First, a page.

Beijing, October 19: Ahead of the result of the 20th National Congress meeting, the protest against Chinese President Xi Jinping showed how dissatisfaction has gripped the society and especially in the wake of its draconian zero-Covid policy.
Just before the beginning of the once-in-five-year National Congress in Beijing, people protested against the country’s authoritarian system on October 13, The Geneva Daily reported.
Thousands of users of WeChat amplified anti-Xi narratives in a freewheeling manner after a youth near a ring road bridge in Beijing burnt a tire and hung two banners from the bridge written with a demand for the removal of “dictator and traitor Xi Jinping.” The protesters called for an end to the lockdowns and said that they need to vote; “we don’t want to be slaves.”
China’s zero-Covid policy has become one of the reasons for growing dissatisfaction in society. Earlier, in Shanghai, to achieve the zero-Covid policy goal, thousands of people were separated from their families and children after they tested positive for Covid. Delays in essential medical treatment and food supplies to affected families had become routine, according to The Geneva Daily.
According to The Geneva Daily, the Chinese government used its internet censor to silence dozens of bloggers, academicians, and activists, including Fang Bin, Chen Qiushi, professor Chen Zhaozhi, Chen Mei, and Cai Wei. They were cruelly silenced by the Chinese government after they posted stories, interviews, and personal sufferings of people due to Covid in Wuhan in April 2020.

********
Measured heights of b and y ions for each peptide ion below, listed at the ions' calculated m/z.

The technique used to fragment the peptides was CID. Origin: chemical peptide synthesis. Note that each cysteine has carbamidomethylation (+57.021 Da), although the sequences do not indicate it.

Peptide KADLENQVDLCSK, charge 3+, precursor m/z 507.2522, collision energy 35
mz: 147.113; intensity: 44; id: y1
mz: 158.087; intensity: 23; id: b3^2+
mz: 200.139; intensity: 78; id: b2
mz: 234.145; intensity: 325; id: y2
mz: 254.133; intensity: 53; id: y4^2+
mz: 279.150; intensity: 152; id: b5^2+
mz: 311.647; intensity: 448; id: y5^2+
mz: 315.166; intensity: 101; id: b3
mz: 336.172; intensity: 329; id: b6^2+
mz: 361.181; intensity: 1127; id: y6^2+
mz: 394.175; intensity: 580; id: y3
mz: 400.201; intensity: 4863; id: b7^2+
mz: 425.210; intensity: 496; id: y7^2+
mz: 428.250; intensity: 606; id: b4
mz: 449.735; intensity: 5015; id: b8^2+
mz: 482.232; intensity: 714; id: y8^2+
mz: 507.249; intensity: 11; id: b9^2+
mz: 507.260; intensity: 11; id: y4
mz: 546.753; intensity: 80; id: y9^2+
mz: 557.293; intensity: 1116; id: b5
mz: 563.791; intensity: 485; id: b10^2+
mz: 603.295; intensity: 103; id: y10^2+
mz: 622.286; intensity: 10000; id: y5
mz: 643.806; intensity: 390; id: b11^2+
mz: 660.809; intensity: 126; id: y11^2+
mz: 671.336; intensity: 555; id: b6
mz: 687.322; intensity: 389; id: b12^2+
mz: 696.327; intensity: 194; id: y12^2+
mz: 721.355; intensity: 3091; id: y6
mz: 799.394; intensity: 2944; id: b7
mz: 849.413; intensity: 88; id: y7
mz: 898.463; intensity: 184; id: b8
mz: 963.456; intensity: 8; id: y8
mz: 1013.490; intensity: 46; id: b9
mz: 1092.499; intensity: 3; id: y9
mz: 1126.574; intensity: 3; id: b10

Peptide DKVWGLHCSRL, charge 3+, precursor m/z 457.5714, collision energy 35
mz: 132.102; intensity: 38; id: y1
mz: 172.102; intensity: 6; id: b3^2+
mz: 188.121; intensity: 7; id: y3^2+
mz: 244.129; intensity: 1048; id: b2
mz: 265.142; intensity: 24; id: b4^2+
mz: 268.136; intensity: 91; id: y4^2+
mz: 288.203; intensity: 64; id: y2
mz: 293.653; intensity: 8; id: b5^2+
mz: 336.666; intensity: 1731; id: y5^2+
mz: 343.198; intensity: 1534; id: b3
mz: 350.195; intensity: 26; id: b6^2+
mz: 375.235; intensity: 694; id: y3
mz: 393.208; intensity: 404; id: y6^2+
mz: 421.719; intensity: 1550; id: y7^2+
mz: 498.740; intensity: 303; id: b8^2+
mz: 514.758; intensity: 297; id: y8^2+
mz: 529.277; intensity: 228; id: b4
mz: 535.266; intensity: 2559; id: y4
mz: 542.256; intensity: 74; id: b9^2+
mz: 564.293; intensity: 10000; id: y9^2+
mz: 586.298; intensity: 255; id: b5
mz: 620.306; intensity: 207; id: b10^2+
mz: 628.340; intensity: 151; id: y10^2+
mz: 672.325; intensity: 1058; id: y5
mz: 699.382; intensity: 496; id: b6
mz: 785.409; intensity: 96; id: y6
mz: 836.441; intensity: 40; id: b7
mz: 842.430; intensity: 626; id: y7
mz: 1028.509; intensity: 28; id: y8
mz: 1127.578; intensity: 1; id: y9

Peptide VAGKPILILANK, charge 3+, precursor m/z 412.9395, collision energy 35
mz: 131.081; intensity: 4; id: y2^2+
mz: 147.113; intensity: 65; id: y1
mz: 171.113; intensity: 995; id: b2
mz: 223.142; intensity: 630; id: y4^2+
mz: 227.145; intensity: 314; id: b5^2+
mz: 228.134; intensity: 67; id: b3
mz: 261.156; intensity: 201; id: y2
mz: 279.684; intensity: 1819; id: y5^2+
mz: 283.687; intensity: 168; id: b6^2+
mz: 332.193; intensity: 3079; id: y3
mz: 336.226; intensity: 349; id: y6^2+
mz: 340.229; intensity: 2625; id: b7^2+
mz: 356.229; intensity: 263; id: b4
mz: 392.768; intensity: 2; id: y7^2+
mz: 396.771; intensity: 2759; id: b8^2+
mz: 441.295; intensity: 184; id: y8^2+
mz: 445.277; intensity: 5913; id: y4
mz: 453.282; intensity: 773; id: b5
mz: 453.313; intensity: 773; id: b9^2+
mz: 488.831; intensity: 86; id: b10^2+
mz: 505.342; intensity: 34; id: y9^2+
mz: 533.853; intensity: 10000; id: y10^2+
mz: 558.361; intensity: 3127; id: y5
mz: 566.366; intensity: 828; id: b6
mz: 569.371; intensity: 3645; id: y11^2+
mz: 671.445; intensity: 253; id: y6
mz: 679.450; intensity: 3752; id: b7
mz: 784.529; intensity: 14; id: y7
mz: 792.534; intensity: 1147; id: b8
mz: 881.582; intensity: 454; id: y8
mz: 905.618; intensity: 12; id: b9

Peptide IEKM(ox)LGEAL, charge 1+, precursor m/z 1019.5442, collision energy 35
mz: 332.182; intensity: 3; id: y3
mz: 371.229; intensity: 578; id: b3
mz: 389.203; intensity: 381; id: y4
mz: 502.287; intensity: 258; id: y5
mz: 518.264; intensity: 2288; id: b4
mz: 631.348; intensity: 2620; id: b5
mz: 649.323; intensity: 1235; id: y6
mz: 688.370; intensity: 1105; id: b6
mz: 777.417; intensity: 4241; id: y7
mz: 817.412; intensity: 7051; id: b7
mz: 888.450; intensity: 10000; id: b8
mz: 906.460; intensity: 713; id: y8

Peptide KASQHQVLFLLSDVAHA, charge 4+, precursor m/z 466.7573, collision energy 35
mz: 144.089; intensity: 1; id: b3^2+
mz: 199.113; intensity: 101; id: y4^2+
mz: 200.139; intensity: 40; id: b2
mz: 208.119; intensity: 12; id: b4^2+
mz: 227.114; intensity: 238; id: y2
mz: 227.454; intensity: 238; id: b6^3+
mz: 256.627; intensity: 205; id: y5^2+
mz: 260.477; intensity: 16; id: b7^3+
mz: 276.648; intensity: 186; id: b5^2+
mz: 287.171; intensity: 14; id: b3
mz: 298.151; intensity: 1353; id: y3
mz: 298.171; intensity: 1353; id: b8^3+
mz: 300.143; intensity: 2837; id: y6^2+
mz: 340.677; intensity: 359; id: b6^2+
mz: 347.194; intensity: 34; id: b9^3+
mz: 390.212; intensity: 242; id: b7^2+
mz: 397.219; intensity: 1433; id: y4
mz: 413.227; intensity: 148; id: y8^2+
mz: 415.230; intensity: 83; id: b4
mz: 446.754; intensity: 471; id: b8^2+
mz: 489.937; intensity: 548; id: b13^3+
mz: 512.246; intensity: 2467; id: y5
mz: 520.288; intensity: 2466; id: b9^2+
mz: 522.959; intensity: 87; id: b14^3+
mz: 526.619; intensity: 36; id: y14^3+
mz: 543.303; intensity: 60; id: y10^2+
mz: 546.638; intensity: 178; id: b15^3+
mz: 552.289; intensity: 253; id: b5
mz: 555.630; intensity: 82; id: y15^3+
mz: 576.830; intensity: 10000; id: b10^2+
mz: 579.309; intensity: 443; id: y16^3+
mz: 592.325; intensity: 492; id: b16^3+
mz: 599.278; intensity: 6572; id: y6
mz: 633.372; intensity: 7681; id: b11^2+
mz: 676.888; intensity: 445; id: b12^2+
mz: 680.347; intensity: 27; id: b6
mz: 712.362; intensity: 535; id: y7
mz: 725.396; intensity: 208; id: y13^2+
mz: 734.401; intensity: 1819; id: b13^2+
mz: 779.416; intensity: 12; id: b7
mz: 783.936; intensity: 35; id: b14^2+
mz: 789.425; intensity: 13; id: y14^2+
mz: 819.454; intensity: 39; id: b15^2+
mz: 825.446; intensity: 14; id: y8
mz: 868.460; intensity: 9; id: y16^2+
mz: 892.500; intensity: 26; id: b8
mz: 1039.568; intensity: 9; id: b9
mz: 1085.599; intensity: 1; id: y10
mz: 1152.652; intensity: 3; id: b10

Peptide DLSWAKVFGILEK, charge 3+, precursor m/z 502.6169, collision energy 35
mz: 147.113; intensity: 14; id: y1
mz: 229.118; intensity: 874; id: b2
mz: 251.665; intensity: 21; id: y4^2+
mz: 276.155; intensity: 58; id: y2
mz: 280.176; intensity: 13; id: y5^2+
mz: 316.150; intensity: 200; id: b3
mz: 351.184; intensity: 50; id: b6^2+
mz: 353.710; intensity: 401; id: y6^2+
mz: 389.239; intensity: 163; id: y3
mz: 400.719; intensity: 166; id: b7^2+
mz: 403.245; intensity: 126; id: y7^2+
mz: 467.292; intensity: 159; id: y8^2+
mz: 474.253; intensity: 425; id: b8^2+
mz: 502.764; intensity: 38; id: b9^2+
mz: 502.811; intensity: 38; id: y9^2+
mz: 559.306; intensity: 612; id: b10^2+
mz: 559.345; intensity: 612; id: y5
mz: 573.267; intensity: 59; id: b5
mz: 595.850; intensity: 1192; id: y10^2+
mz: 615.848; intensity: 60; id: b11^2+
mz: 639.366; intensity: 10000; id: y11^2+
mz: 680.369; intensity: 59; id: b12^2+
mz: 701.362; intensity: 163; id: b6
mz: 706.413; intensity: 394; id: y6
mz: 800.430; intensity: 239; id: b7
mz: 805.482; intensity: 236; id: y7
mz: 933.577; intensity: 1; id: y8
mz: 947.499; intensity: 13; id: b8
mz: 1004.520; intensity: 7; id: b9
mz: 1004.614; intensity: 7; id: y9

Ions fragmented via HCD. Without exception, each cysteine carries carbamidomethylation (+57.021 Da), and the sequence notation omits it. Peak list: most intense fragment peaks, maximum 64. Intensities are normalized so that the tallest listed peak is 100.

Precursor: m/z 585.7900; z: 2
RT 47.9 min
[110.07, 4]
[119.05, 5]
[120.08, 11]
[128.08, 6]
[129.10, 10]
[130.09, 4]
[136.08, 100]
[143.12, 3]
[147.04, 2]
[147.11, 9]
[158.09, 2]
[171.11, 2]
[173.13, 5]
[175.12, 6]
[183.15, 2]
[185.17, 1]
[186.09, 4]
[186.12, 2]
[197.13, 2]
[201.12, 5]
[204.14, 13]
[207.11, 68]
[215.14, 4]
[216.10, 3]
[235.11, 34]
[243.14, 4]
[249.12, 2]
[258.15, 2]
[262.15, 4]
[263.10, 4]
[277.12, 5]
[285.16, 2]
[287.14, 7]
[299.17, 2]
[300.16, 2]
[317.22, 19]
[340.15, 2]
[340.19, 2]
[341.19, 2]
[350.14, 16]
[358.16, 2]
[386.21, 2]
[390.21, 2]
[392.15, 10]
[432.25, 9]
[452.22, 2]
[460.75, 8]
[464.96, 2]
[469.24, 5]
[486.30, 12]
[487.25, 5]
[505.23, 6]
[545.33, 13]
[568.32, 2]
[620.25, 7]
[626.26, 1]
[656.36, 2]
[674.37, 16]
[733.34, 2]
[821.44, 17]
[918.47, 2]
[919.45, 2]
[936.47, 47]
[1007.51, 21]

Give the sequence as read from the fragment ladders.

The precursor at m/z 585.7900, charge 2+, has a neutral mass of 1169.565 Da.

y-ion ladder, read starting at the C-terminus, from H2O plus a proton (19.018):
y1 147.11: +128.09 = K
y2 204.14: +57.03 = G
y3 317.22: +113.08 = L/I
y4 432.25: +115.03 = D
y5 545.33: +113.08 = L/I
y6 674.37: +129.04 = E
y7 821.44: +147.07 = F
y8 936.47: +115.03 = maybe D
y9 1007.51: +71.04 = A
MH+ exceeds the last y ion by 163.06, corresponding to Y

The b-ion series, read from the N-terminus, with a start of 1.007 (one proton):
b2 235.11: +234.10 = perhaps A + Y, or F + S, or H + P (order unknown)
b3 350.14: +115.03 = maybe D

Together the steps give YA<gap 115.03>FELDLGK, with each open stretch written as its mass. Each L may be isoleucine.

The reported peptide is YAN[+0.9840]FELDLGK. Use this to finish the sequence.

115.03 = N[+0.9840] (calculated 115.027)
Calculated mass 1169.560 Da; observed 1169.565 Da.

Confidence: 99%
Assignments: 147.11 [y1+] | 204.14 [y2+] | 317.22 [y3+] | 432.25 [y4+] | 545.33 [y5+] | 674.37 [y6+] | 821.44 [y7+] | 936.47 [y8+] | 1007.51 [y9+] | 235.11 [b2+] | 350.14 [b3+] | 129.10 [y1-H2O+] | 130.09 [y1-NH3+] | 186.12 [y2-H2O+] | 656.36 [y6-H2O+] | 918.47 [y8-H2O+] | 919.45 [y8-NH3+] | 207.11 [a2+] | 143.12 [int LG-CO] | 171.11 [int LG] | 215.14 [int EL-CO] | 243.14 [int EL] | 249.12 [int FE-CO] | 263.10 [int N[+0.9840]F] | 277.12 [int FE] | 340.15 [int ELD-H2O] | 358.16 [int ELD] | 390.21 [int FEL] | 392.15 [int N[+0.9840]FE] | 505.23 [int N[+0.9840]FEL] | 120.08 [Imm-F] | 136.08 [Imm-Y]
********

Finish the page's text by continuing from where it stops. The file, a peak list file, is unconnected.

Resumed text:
China is already on high alert as the party congress, which occurs every five years had already started on Sunday. At the meeting, Xi is expected to coast to a third term as leader.
After the protest, on the very next day that is Friday, eight marked police cars were parked under and around the Sitong Bridge, where the protesters openly bashed China’s President and criticized their zero-Covid policy, and crowds of plainclothes officers in black sweatpants stood to watch on the street corners.
When reporters began taking photos of the bridge, four plainclothes officers immediately ran over and ordered them to delete the photos. They said taking photos there was prohibited because of “special circumstances.”
The internet censoring also extended beyond search terms on social media with a connection to the incident, according to The New York Times. Some WeChat users said their accounts were frozen after they shared images of the bridge or sent text messages about the episode. This prompted some people to flood the customer service community page of Tencent, WeChat’s parent company, on Weibo, begging that their accounts be returned. Taiwan: Intelligence Chief’s Picture Reignites Debate over China’s Misinformation.
One desperate user wrote about feeling “deeply ashamed” and expressed regret about comments written about the incident in a message group with four people. The Tencent customer service community page on Weibo has been removed. In addition, a song called “Sitong Bridge,” a soft-rock tune by the band Graceless was removed from Chinese music apps. It also appeared to be removed from Apple Music for Chinese users, reported The New York Times.
(This is an unedited and auto-generated story from Syndicated News feed, Fresh Headline Staff may not have modified or edited the content body)